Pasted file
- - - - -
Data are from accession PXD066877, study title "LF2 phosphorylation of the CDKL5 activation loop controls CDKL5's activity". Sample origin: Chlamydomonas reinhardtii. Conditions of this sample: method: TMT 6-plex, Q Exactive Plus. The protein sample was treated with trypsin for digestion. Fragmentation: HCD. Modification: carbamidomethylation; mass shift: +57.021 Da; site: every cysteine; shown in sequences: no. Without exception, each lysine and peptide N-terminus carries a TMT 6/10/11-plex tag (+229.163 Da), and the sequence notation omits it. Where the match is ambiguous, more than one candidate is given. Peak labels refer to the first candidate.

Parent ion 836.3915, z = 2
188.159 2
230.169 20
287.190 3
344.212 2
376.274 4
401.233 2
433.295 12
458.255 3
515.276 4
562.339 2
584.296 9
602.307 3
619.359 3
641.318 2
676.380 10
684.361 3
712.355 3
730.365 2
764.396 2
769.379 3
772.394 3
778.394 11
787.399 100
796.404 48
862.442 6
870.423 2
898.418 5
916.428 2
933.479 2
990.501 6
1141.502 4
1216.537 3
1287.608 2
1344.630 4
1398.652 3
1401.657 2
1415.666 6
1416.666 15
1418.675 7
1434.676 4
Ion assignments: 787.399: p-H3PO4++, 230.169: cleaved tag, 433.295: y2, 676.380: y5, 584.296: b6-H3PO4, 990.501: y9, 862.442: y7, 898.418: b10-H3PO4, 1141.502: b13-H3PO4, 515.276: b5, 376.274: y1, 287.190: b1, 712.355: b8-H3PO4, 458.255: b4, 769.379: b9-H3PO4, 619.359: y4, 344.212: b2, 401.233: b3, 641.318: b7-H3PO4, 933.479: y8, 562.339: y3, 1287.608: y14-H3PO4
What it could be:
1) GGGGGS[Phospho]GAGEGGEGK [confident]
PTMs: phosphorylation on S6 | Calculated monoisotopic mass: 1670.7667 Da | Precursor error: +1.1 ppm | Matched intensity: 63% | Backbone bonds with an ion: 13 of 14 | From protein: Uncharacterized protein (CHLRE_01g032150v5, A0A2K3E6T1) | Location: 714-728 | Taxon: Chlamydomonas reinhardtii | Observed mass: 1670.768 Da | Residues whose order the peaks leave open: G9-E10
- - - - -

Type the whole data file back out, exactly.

Data are from accession PXD066877, study title "LF2 phosphorylation of the CDKL5 activation loop controls CDKL5's activity". Sample origin: Chlamydomonas reinhardtii. Conditions of this sample: method: TMT 6-plex, Q Exactive Plus. The protein sample was treated with trypsin for digestion. Fragmentation: HCD. Modification: carbamidomethylation; mass shift: +57.021 Da; site: every cysteine; shown in sequences: no. Without exception, each lysine and peptide N-terminus carries a TMT 6/10/11-plex tag (+229.163 Da), and the sequence notation omits it. Where the match is ambiguous, more than one candidate is given. Peak labels refer to the first candidate.

Parent ion 836.3915, z = 2
188.159 2
230.169 20
287.190 3
344.212 2
376.274 4
401.233 2
433.295 12
458.255 3
515.276 4
562.339 2
584.296 9
602.307 3
619.359 3
641.318 2
676.380 10
684.361 3
712.355 3
730.365 2
764.396 2
769.379 3
772.394 3
778.394 11
787.399 100
796.404 48
862.442 6
870.423 2
898.418 5
916.428 2
933.479 2
990.501 6
1141.502 4
1216.537 3
1287.608 2
1344.630 4
1398.652 3
1401.657 2
1415.666 6
1416.666 15
1418.675 7
1434.676 4
Ion assignments: 787.399: p-H3PO4++, 230.169: cleaved tag, 433.295: y2, 676.380: y5, 584.296: b6-H3PO4, 990.501: y9, 862.442: y7, 898.418: b10-H3PO4, 1141.502: b13-H3PO4, 515.276: b5, 376.274: y1, 287.190: b1, 712.355: b8-H3PO4, 458.255: b4, 769.379: b9-H3PO4, 619.359: y4, 344.212: b2, 401.233: b3, 641.318: b7-H3PO4, 933.479: y8, 562.339: y3, 1287.608: y14-H3PO4
What it could be:
1) GGGGGS[Phospho]GAGEGGEGK [confident]
PTMs: phosphorylation on S6 | Calculated monoisotopic mass: 1670.7667 Da | Precursor error: +1.1 ppm | Matched intensity: 63% | Backbone bonds with an ion: 13 of 14 | From protein: Uncharacterized protein (CHLRE_01g032150v5, A0A2K3E6T1) | Location: 714-728 | Taxon: Chlamydomonas reinhardtii | Observed mass: 1670.768 Da | Residues whose order the peaks leave open: G9-E10